The history of typography is a very long one. Typography traces its origins on the first designs of coins and seals during the ancient times. The basic principle of typography was to use identical characters in creating text for reading. The actual beginning of typography was during the Classical revival of the 15th century in which most of the people revived the ideas, literature, arts and styles of the Greek classical era. This era is now well known as the Renaissance, both in the history of typography and in world history.
During the Renaissance, much of the classical era were put to study and revived. In typography, much of the styles of the old Greeks and Romans were restored and reused into print and writing styles. Since the revival of the classical era, Greek and Roman influences in type design have become evident in most of the prints that were produced during that time. Samples of these typesets or fonts are present on text revivals of from the Latin classics.
One of the most recognizable revivals of typeset during the Renaissance was the Roman type. It has been widely used for several classical revivals during the Renaissance and much of the publishing during the Victorian era.
As time passed, the adopted Roman type has produced different styles, and the existence of its different uses – advertising in particular – has spawned variations and derivations from this type.
Today, typography is still being used the same way it has been the past century – on advertisements, books, signage, etc. Even fonts or typefaces that were used during the Renaissance are still being used by a lot of artists today – the Roman, Italic, Garamond and the serif typesets. With the digitization of almost everything, typography still lives and is continuously flourishing through design.
Most typography styles can be seen on digital or graphic artists’ works. Most of them are used in different experimental ways, sometimes combined with minimalist styles and sometimes used on different post-modern patterns of design. One of the most common print media that usually used or accompanied by typographic design are flyers. A flyer is one of the most overly used media in graphic design. This promotional tool is used for everything – from product endorsements to event promotions, its use even spans from political to personal. It may not provide a larger working space like posters, but flyers have their own advantage – low cost printing, easy distribution and designing.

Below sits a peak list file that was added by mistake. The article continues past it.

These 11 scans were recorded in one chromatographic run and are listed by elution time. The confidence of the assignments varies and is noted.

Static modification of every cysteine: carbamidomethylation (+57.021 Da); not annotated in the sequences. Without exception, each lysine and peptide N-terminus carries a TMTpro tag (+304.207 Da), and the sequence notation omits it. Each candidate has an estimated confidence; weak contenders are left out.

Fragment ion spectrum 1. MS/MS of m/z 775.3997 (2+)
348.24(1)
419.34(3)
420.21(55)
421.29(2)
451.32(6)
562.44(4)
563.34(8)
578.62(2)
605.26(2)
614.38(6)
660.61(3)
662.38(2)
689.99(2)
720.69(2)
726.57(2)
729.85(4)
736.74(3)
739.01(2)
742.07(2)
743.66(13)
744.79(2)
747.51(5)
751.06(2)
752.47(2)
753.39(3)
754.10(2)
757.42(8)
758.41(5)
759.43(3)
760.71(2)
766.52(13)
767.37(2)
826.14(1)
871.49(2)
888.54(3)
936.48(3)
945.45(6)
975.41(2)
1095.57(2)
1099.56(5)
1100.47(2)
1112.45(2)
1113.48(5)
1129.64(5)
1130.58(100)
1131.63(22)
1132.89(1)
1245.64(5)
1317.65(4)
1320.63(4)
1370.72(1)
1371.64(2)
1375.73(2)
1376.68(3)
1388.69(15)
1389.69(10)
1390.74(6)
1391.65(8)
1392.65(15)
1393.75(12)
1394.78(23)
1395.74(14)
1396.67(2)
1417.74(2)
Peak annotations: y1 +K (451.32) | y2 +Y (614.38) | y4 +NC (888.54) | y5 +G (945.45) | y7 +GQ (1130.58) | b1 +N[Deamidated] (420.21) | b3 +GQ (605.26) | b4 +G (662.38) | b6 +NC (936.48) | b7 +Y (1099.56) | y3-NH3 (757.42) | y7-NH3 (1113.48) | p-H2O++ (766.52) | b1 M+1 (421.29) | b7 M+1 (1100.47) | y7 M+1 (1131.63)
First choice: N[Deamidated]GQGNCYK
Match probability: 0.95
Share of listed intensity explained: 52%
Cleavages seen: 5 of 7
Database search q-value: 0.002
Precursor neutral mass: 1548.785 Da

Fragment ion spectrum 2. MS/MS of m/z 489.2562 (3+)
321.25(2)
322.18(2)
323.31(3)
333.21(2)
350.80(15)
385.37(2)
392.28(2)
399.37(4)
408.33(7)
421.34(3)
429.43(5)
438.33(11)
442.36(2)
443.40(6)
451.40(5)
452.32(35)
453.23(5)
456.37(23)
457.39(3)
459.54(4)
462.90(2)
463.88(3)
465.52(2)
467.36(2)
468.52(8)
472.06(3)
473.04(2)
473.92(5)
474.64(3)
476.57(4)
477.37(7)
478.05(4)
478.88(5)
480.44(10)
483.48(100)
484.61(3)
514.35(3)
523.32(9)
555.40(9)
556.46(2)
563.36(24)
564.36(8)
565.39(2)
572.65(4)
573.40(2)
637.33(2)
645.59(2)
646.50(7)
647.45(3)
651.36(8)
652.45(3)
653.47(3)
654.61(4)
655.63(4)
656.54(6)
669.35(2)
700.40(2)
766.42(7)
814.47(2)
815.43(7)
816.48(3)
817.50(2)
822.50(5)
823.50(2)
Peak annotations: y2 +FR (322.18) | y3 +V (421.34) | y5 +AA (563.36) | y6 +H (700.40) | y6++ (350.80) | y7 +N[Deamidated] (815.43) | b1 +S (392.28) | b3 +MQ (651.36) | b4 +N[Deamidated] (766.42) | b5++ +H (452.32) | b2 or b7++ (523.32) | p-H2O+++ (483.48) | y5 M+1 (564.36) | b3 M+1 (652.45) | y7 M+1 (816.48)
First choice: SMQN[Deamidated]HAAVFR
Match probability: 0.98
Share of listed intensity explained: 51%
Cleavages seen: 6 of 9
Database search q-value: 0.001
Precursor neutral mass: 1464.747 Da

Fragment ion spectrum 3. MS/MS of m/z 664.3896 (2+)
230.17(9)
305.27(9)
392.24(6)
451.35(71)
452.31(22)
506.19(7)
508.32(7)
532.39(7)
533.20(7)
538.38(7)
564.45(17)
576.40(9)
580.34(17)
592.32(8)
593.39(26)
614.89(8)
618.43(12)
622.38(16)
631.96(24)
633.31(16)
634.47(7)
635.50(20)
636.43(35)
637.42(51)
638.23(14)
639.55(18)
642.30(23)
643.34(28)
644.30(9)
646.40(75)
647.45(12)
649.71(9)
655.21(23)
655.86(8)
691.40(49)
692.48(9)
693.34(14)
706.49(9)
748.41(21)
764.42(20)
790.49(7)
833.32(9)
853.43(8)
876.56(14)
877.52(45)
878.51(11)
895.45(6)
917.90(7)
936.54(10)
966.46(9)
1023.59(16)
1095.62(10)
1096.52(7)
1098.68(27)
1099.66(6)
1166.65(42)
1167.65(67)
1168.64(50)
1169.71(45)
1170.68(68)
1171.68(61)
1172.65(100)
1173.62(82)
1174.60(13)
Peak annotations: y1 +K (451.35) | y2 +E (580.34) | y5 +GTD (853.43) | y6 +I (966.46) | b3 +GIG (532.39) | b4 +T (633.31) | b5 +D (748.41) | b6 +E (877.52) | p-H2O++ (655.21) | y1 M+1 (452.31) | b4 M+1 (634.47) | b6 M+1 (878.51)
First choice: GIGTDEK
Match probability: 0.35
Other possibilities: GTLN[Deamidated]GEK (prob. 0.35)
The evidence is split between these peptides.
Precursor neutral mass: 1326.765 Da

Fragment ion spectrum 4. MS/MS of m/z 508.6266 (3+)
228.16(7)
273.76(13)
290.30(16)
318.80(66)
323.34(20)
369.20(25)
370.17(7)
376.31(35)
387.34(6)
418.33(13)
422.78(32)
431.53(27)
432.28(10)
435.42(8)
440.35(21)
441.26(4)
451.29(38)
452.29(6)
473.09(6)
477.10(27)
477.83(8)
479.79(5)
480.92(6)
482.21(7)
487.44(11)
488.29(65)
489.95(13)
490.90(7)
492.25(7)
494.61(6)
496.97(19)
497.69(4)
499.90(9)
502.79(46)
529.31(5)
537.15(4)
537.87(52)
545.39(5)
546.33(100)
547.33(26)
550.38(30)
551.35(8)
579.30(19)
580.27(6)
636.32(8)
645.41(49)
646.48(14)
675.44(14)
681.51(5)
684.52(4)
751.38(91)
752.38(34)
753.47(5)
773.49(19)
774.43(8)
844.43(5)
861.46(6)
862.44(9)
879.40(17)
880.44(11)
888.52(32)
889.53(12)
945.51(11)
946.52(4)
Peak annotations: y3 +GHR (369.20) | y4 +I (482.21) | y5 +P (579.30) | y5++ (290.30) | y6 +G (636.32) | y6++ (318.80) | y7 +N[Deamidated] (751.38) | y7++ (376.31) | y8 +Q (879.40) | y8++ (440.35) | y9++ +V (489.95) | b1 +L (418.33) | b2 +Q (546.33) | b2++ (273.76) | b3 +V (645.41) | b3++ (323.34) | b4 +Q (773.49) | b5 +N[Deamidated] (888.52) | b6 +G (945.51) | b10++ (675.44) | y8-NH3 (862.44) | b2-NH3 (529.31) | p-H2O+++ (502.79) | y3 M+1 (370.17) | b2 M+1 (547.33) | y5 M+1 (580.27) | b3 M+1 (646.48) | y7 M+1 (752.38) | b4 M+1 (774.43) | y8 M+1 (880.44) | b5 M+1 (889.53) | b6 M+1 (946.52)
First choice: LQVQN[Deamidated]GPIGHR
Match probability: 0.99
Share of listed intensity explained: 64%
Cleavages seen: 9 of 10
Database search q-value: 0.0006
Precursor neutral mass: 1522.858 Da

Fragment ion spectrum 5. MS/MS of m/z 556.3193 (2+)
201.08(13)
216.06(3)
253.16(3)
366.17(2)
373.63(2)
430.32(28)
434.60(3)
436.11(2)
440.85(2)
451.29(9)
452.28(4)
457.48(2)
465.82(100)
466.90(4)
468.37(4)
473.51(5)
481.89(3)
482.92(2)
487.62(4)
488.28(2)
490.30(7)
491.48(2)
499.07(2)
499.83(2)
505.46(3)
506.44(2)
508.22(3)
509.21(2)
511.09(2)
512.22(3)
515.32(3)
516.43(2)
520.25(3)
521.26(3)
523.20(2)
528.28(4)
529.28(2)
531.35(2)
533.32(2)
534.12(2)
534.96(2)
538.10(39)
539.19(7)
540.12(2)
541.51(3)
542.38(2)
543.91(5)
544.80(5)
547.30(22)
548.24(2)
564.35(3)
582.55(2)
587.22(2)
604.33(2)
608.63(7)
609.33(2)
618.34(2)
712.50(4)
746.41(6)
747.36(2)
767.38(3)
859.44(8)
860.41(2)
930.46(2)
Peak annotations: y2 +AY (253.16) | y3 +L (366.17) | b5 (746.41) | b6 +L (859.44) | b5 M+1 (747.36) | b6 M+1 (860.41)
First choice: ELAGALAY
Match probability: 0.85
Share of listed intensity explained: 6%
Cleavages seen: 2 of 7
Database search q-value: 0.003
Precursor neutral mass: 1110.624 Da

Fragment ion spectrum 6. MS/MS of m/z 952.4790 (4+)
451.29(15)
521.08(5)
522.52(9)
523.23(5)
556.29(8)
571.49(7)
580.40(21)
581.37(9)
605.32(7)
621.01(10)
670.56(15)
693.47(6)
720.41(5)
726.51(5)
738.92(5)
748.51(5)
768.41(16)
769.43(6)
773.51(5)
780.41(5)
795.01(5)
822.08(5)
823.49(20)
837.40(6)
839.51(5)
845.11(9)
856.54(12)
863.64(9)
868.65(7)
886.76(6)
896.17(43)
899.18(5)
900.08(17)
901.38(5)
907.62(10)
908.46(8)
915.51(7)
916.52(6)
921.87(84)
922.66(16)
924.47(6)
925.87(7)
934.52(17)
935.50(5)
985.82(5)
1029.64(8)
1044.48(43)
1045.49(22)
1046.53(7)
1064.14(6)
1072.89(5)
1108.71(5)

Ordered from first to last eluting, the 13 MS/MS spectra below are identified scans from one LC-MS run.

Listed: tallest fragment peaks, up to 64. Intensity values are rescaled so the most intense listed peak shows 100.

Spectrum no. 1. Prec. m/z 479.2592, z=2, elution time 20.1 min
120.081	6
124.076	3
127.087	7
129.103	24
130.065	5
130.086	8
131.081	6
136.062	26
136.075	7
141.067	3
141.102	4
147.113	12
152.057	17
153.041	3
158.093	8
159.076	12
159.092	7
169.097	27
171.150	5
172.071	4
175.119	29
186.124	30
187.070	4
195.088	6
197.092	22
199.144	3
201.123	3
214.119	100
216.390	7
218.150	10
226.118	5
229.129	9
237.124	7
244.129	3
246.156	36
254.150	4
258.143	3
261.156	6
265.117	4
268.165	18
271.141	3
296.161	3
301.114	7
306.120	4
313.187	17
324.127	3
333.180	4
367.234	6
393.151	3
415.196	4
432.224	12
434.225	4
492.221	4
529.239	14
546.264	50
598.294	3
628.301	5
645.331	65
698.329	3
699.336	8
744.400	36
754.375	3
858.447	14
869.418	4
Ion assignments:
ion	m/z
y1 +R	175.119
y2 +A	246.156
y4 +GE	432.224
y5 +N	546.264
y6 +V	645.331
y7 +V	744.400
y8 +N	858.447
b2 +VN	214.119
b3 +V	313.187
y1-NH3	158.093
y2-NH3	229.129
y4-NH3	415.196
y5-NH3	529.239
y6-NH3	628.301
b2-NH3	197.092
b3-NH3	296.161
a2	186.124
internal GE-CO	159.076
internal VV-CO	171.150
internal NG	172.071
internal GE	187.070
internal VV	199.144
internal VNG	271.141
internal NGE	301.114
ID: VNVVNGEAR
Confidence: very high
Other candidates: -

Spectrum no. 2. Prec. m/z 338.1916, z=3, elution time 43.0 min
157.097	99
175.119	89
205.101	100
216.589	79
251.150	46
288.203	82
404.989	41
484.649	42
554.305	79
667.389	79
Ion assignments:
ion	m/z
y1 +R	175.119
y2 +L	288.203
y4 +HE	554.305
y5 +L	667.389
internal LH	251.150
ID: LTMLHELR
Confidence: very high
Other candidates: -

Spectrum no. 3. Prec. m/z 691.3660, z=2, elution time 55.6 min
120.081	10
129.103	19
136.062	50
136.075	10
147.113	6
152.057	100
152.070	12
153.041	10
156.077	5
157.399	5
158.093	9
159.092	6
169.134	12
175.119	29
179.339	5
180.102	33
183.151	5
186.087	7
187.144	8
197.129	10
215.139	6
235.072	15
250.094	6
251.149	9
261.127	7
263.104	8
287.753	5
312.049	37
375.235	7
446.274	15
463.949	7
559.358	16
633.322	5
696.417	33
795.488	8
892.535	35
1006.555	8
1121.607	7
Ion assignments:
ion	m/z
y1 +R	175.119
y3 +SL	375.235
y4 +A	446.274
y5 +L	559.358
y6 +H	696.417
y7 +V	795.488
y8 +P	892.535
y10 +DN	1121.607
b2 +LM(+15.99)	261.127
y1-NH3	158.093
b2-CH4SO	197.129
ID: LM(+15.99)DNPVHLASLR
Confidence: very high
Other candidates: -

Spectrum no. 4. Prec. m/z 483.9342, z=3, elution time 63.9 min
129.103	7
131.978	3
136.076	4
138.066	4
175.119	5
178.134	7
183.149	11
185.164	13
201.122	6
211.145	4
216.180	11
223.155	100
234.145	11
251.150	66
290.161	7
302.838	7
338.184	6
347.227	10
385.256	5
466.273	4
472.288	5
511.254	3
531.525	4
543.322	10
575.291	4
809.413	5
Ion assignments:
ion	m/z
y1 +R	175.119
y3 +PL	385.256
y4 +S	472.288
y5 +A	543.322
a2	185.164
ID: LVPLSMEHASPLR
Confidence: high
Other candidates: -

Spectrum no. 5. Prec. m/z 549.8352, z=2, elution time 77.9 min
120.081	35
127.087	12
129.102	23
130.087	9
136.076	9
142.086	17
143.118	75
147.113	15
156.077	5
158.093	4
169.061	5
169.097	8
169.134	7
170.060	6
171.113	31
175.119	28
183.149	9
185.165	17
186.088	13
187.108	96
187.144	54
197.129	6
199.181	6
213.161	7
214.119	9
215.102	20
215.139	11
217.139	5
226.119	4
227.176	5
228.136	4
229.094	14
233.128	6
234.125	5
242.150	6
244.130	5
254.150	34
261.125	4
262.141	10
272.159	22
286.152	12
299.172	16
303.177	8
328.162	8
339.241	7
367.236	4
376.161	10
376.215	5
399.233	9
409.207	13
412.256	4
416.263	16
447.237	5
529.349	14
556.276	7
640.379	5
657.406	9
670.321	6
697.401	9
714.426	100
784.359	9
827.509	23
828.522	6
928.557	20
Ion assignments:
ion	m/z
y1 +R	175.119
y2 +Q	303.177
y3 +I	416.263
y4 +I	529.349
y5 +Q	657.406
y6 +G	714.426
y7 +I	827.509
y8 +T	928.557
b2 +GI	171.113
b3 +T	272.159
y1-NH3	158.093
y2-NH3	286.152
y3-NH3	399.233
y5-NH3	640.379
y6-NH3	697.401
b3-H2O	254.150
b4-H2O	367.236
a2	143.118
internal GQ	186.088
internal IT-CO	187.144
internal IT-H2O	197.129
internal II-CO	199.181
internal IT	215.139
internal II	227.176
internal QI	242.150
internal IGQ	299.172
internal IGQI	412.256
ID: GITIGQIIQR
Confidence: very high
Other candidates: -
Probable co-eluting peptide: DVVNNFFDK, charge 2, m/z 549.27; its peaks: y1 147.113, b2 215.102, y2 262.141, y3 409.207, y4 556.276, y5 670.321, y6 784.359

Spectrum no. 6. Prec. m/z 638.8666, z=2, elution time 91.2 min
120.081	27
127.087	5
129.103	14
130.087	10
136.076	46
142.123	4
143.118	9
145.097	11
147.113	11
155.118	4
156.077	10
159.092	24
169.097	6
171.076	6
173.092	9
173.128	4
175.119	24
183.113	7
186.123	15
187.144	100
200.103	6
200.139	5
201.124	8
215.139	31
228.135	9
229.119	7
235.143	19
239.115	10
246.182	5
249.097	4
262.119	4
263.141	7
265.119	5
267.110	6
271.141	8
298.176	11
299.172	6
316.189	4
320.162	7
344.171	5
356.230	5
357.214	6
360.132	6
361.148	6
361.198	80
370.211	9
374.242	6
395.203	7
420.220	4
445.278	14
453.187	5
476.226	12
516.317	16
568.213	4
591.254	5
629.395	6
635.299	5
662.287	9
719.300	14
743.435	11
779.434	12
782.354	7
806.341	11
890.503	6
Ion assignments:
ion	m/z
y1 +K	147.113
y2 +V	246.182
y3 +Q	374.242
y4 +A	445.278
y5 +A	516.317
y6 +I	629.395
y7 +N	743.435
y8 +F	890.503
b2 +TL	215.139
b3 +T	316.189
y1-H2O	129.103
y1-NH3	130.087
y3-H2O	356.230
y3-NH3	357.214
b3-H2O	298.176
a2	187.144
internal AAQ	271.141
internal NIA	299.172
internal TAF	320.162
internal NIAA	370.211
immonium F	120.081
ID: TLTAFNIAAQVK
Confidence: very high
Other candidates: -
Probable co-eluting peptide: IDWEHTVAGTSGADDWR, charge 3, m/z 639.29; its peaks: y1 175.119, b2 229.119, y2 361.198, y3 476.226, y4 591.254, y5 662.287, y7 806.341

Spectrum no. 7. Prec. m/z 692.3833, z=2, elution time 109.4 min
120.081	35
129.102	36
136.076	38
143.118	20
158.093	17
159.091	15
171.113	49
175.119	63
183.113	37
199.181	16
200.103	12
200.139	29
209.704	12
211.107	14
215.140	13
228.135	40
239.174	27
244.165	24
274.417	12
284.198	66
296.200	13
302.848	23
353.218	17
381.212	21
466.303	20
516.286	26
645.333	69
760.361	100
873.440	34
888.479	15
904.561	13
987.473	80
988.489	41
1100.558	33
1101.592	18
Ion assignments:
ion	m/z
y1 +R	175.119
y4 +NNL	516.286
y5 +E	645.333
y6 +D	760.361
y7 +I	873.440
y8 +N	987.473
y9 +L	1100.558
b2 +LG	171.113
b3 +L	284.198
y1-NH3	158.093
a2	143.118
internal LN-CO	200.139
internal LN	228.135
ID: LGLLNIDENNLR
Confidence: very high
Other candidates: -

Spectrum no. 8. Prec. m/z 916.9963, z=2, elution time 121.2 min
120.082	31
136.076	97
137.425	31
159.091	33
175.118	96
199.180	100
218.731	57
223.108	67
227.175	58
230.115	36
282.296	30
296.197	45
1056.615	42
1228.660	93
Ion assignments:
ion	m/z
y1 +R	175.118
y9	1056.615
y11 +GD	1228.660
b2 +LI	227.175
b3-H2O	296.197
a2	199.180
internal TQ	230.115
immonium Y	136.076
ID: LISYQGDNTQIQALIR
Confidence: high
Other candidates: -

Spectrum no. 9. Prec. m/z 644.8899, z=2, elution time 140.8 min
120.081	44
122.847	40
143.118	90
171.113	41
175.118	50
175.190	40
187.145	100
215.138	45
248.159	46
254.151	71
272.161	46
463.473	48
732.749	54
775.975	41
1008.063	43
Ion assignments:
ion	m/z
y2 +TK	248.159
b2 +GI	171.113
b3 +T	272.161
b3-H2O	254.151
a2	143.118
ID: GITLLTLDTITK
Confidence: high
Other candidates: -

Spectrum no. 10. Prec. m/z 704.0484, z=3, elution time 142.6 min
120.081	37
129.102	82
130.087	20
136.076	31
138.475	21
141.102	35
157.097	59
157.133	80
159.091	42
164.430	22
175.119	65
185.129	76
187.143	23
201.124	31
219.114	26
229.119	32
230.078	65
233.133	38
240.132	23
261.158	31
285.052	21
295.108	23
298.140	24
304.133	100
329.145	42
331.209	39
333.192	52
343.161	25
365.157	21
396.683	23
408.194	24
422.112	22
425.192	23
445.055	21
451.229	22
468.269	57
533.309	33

In this post, we’ll explore the history of typography by examining the evolution of typography in flyer advertising over time.
As evident on the most of the typography that were used on the flyers, most of the Renaissance born typefaces are still present and use throughout different advertising paraphernalia. Though the Industrial Revolution has began and many artists has adopted a minimalistic form in advertising – prioritizing function over form – many of the flyers of this era still has influences of Art Nouveau and Victorian style.
Early to Late 20th Century
During this time, different art movements was born. There is the continuing Industrial Revolution, which gave birth to modern commercialism, the pop art of andy warhol, minimalism of the 60s, even the aggressive punk music of the late 70s and 80s were influential in the creation of different typefaces (though not widely used in advertising).
21st century onwards
It was during the present that we saw different styles in using typography for advertising. With a lot of artists drawing inspiration from past art movements, we saw a lot of revivals on minimalism, art nouveau and pop art. Much of the elements of these styles are present in party flyers